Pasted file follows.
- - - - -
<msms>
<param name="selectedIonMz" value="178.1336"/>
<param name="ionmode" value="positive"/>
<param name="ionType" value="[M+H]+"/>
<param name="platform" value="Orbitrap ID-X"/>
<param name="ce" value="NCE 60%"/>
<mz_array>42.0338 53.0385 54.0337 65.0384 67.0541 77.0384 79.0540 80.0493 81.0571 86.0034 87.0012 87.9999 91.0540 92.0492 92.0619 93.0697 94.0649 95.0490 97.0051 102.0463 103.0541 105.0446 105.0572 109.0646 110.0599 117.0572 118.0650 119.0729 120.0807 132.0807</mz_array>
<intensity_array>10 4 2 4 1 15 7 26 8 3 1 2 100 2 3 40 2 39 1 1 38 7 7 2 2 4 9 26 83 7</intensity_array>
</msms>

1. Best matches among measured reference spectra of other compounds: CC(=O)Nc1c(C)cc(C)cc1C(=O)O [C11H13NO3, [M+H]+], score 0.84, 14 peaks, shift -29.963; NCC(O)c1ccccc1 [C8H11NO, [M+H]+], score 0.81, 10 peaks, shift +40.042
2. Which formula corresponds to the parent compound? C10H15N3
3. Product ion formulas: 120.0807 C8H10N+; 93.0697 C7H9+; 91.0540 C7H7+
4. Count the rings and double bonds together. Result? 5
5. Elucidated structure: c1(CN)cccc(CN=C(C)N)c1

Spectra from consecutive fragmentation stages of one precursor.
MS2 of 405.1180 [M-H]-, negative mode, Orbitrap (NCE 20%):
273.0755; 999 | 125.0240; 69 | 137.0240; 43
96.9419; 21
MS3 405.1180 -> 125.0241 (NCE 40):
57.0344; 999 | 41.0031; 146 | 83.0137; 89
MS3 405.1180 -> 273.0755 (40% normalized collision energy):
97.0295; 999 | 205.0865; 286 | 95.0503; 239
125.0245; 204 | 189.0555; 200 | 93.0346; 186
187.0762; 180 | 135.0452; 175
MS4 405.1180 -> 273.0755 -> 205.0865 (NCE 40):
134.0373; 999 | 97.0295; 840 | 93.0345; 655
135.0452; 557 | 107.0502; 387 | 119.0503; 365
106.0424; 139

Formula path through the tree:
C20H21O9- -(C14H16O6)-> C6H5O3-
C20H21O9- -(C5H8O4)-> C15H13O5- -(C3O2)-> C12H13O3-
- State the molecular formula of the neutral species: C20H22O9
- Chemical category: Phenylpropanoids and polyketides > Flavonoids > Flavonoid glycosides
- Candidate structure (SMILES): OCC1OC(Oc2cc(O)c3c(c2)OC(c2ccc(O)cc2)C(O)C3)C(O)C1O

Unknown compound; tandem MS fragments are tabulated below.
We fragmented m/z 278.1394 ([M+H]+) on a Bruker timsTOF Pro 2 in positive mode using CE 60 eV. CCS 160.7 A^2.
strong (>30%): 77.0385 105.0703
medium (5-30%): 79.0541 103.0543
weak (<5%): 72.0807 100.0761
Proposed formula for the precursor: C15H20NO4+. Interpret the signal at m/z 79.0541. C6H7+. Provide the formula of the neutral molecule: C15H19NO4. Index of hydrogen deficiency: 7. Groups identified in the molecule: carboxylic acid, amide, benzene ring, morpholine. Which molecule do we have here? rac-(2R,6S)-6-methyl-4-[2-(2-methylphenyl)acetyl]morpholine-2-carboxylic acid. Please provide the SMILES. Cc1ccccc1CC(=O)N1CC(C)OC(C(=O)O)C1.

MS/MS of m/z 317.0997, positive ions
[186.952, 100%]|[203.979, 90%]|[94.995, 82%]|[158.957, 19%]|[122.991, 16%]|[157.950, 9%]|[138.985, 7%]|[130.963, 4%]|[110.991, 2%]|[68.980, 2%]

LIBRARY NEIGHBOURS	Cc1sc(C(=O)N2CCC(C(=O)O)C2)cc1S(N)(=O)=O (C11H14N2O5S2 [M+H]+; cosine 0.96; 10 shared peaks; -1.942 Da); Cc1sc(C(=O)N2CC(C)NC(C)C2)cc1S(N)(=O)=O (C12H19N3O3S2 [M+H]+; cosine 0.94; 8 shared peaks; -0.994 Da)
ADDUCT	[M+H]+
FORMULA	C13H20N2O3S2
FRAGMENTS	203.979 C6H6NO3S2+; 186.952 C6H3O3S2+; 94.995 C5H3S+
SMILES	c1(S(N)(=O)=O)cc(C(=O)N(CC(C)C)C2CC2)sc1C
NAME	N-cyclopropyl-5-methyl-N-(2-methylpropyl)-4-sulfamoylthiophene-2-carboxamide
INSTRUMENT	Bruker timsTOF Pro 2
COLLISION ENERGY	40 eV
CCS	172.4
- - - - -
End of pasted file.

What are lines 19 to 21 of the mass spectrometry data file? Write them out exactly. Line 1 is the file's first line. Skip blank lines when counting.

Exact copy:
MS3 405.1180 -> 125.0241 (NCE 40):
57.0344; 999 | 41.0031; 146 | 83.0137; 89
MS3 405.1180 -> 273.0755 (40% normalized collision energy):